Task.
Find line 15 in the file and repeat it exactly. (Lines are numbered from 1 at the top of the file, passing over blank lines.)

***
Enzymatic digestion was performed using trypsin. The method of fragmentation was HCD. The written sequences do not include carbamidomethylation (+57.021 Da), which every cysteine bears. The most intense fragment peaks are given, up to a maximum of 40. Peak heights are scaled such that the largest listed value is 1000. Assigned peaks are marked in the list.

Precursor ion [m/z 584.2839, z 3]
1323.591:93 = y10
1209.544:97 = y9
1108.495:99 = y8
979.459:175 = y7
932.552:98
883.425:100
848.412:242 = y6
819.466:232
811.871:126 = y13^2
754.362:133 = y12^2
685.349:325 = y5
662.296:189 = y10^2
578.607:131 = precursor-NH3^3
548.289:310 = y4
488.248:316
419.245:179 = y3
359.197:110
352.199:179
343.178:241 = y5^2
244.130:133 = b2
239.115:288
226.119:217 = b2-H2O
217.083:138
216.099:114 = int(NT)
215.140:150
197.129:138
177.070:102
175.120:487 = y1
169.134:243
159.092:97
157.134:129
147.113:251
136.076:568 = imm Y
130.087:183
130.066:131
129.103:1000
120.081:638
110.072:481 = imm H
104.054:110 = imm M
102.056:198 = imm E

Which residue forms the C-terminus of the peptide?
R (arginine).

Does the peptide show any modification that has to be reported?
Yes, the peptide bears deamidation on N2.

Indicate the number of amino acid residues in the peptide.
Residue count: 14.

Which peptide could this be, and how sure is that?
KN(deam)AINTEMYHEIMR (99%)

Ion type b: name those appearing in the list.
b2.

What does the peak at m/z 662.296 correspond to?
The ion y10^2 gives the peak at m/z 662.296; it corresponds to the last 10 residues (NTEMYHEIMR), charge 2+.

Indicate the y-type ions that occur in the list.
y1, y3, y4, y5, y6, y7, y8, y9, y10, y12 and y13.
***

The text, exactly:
578.607:131 = precursor-NH3^3